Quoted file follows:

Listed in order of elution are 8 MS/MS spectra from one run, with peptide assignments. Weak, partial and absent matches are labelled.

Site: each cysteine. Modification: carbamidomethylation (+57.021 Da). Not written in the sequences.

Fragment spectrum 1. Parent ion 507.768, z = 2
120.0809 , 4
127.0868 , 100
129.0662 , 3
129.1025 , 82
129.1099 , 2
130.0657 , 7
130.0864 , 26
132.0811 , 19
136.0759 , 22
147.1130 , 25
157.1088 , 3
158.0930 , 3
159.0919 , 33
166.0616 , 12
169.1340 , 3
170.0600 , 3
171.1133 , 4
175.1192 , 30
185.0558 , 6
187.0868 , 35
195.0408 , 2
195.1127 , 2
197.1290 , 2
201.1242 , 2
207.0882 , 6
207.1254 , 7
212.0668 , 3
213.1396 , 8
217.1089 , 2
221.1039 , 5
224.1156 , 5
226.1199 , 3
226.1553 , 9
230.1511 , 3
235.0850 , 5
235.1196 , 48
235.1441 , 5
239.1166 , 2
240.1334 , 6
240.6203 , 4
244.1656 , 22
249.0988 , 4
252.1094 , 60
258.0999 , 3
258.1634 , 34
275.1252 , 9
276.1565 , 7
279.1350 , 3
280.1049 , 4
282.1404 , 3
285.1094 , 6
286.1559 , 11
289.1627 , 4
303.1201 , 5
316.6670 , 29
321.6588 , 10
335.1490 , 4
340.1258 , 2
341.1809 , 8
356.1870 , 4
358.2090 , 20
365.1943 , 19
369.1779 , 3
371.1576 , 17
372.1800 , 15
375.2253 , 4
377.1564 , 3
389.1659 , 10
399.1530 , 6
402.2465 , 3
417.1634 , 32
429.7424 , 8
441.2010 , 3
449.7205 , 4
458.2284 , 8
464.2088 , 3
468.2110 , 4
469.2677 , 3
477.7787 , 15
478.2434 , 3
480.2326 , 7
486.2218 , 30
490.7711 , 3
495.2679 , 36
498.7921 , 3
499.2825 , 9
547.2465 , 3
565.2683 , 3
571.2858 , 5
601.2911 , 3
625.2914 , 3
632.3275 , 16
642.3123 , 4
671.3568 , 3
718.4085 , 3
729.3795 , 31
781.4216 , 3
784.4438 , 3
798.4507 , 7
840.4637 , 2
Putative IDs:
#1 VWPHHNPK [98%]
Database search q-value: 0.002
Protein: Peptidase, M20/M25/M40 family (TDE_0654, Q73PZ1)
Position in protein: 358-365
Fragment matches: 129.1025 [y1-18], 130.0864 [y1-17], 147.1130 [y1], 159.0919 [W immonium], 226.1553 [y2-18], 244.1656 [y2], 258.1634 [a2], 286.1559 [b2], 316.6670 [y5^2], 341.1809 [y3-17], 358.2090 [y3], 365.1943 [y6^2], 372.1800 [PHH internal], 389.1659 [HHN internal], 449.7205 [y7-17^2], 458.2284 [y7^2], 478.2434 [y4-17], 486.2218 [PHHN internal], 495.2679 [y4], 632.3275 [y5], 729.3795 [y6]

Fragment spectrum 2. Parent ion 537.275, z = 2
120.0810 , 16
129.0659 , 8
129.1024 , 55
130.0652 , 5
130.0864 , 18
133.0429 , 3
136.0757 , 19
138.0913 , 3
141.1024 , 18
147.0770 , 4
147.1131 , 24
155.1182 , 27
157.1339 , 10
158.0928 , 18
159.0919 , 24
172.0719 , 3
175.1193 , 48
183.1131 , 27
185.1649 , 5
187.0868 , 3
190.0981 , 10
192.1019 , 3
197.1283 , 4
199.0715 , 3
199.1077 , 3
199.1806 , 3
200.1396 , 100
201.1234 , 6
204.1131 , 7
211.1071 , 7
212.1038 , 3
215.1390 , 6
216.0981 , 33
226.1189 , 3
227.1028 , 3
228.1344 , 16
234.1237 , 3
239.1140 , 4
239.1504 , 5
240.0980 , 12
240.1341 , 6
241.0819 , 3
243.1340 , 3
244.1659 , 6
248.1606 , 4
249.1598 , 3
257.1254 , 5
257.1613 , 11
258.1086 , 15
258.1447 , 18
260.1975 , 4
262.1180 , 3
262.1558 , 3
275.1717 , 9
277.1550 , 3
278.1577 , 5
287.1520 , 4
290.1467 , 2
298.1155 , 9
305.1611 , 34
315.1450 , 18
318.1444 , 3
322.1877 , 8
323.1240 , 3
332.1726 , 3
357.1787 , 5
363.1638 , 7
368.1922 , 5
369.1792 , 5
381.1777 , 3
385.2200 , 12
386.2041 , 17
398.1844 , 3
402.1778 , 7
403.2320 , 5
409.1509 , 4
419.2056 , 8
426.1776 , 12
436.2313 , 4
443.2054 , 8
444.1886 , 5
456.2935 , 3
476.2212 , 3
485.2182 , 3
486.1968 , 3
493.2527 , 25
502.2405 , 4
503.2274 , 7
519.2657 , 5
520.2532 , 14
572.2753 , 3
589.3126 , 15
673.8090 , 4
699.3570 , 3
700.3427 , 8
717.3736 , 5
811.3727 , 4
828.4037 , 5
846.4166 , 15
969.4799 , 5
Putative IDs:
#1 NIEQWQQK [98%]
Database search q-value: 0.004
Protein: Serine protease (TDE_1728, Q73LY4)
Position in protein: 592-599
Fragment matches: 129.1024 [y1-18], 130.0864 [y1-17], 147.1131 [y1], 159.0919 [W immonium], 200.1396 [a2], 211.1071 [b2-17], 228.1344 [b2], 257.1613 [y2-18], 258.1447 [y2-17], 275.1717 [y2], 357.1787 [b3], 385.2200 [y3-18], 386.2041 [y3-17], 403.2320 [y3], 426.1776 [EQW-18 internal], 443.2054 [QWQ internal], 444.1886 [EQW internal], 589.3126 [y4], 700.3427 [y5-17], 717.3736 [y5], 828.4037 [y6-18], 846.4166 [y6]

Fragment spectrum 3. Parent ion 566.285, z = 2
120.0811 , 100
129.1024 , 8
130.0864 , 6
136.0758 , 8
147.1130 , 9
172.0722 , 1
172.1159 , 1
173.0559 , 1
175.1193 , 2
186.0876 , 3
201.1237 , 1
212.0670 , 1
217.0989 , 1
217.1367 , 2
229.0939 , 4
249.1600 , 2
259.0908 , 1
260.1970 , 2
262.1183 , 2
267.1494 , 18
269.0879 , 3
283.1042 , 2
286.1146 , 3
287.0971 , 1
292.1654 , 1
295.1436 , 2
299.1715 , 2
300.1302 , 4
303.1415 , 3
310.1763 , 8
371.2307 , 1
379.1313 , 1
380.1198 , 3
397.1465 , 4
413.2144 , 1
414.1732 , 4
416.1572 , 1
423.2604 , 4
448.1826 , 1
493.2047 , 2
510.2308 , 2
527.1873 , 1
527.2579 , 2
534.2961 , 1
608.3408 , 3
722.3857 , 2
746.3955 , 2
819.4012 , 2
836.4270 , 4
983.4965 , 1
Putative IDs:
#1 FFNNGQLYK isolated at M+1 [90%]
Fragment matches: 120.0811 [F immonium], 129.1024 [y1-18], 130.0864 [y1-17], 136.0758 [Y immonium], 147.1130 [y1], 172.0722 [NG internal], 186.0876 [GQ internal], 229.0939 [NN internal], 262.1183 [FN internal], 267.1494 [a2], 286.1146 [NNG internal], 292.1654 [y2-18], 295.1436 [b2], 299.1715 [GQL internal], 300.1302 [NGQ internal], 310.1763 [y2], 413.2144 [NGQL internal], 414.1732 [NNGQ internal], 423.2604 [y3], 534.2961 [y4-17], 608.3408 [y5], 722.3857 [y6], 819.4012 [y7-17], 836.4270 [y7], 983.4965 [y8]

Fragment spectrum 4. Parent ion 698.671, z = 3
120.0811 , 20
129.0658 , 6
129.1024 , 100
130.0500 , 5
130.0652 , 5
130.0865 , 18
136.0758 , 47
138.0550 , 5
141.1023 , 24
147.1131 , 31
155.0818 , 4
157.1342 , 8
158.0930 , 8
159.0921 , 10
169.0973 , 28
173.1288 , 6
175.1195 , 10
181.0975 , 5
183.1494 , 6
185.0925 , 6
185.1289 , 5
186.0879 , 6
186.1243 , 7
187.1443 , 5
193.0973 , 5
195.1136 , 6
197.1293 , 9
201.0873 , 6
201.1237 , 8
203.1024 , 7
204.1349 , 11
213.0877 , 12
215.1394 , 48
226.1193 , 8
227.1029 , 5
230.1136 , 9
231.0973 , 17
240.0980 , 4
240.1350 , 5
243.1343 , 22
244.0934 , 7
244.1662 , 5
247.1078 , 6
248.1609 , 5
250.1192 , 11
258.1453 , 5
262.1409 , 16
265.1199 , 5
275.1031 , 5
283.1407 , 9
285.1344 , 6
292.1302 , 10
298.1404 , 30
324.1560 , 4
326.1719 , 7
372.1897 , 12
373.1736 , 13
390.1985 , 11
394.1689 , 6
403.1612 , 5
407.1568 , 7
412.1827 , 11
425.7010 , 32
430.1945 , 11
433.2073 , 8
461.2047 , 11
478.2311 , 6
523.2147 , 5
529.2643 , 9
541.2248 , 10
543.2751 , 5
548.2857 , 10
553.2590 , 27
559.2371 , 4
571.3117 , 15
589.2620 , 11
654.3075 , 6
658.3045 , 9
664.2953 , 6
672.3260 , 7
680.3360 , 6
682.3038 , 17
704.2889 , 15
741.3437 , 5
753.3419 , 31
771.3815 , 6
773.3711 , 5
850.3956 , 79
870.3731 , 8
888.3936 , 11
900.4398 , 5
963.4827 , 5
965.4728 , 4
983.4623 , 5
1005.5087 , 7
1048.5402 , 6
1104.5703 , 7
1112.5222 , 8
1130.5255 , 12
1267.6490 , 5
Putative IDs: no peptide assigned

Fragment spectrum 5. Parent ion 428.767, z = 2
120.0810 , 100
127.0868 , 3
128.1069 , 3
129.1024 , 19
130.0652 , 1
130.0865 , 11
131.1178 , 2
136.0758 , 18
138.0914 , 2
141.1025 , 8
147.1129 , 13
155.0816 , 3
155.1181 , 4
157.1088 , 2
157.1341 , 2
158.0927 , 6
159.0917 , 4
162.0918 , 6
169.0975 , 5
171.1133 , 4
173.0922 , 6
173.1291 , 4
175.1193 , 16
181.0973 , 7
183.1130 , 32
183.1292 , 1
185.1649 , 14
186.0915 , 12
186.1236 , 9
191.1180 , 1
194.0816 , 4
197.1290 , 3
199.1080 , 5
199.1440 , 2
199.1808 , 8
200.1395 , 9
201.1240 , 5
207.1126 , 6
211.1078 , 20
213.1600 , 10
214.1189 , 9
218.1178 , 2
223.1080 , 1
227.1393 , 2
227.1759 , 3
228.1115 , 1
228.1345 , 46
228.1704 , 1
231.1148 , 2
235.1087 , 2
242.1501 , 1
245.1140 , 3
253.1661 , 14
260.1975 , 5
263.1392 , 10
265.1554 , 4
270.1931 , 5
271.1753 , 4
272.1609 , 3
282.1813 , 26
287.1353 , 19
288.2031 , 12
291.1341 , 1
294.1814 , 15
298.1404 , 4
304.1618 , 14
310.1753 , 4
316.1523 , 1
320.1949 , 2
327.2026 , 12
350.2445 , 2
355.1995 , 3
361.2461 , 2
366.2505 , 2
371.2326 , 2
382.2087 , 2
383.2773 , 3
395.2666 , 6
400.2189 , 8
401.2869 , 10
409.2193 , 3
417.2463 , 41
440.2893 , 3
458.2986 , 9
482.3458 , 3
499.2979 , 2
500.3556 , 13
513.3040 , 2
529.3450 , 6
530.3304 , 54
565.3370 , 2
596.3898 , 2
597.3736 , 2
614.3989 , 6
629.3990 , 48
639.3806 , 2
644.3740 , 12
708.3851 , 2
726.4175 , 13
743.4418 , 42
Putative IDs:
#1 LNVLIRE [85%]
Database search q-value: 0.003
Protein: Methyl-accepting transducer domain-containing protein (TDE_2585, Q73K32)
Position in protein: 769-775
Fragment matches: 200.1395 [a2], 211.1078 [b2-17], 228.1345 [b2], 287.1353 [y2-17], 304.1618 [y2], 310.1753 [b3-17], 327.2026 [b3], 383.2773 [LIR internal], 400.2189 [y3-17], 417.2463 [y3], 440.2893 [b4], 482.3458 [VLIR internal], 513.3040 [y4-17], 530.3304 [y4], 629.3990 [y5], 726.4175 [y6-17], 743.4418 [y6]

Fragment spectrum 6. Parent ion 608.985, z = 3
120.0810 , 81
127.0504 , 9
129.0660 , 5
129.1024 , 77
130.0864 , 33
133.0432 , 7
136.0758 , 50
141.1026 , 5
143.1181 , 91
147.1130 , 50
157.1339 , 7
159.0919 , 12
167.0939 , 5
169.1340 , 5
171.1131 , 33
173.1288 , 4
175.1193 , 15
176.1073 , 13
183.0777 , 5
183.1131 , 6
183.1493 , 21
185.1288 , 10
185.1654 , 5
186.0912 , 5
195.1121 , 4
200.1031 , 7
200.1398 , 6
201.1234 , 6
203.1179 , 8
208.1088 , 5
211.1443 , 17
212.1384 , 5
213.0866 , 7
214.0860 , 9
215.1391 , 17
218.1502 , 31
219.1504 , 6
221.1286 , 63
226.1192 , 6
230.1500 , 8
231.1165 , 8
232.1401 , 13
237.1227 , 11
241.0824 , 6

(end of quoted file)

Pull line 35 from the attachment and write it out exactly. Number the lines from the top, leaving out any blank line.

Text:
226.1199 , 3